The last glacial termination on the eastern flank of the central Patagonian Andes (47 ° S)
- 1Victoria University of Wellington, Wellington, New Zealand
- 2Instituto de Ecología y Biodiversidad, Departamento de Ciencias Ecológicas, Universidad de Chile, Casilla 653, Santiago, Chile
- 3GAIA-Antártica, Universidad de Magallanes, Avda. Bulnes 01855, Punta Arenas, Chile
- 4Museo Argentino de Ciencias Naturales Bernardino Rivadavia, Avda. Angel Gallardo 470, Buenos Aires, Argentina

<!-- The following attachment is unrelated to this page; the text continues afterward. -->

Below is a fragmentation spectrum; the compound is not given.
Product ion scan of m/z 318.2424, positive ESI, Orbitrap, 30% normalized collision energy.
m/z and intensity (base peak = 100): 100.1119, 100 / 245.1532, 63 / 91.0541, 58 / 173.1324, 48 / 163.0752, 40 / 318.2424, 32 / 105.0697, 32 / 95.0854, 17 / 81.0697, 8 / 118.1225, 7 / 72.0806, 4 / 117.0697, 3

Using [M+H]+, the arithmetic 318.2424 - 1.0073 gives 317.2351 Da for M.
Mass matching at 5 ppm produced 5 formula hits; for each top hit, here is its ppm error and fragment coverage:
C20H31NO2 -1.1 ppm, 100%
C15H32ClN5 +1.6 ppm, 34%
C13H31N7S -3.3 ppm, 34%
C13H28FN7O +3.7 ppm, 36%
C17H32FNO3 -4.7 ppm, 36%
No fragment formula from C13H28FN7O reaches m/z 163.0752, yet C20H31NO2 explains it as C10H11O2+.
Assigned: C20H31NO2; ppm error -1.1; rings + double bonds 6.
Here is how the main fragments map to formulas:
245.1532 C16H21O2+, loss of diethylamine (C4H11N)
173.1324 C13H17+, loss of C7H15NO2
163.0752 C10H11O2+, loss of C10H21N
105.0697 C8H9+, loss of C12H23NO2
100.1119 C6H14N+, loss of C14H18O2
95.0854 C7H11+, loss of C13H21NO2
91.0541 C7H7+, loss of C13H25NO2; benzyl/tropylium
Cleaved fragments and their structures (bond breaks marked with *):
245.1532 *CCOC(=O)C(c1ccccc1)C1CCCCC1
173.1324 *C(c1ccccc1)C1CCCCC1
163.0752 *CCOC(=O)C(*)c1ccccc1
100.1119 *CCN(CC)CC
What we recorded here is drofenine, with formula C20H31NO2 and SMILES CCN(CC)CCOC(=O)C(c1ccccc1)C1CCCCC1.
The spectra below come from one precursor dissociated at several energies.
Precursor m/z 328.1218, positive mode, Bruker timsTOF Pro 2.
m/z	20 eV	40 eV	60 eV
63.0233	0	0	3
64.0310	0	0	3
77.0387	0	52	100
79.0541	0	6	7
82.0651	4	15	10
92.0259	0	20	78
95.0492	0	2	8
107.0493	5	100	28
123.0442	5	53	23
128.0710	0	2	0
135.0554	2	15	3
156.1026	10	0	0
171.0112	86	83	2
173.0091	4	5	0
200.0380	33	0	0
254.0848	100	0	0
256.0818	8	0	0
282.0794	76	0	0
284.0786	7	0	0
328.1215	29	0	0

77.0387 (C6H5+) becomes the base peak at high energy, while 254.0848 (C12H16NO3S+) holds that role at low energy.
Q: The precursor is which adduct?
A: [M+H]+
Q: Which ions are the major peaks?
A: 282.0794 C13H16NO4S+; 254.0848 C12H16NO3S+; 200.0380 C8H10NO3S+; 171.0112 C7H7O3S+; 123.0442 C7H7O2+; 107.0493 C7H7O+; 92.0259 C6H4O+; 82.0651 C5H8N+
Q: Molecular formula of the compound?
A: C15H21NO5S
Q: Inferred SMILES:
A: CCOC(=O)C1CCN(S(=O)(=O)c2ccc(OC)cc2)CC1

Abstract. Few studies have examined in detail the sequence of events during the last glacial termination (T1) in the core sector of the Patagonian Ice Sheet (PIS), the largest ice mass in the Southern Hemisphere outside of Antarctica. Here we report results from Lago Edita (47°8′ S, 72°25′ W, 570 m a.s.l.), a small closed-basin lake located in a valley overridden by eastward-flowing Andean glaciers during the Last Glacial Maximum (LGM). The Lago Edita record shows glaciolacustrine sedimentation until 19 400 yr BP, followed by organic sedimentation in a closed-basin lake and a mosaic of cold-resistant hygrophilous conifers and rainforest trees, along with alpine herbs between 19 400 and 11 000 yr BP. Our data suggest that the PIS retreated at least ∼ 90 km from its LGM limit between ∼ 21 000 and 19 400 yr BP and that scattered, low-density populations of cold-resistant hygrophilous conifers, rainforest trees, high-Andean and steppe herbs thrived east of the Andes during the LGM and T1, implying high precipitation levels and southern westerly wind (SWW) influence at 47° S. The conifer Podocarpus nubigena increased between 14 500 and 13 000 yr BP, suggesting even stronger SWW influence during the Antarctic Cold Reversal, after which it declined and persisted until 11 000 yr BP. Large increases in arboreal pollen at ∼ 13 000 and ∼ 11 000 yr BP led to the establishment of forests near Lago Edita between 10 000 and 9000 yr BP, suggesting a rise in the regional tree line along the eastern Andean slopes driven by warming pulses at ∼ 13 000 and ∼ 11 000 yr BP and a subsequent decline in SWW influence at ∼ 11 000 yr BP. We propose that the PIS imposed a regional cooling signal along its eastern, downwind margin through T1 that lasted until the separation of the northern and southern Patagonian ice fields along the Andes during the Younger Dryas period. We posit that the withdrawal of glacial and associated glaciolacustrine environments through T1 provided a route for the dispersal of hygrophilous trees and herbs from the eastern flank of the central Patagonian Andes, contributing to the afforestation of the western Andean slopes and pacific coasts of central Patagonia during T1.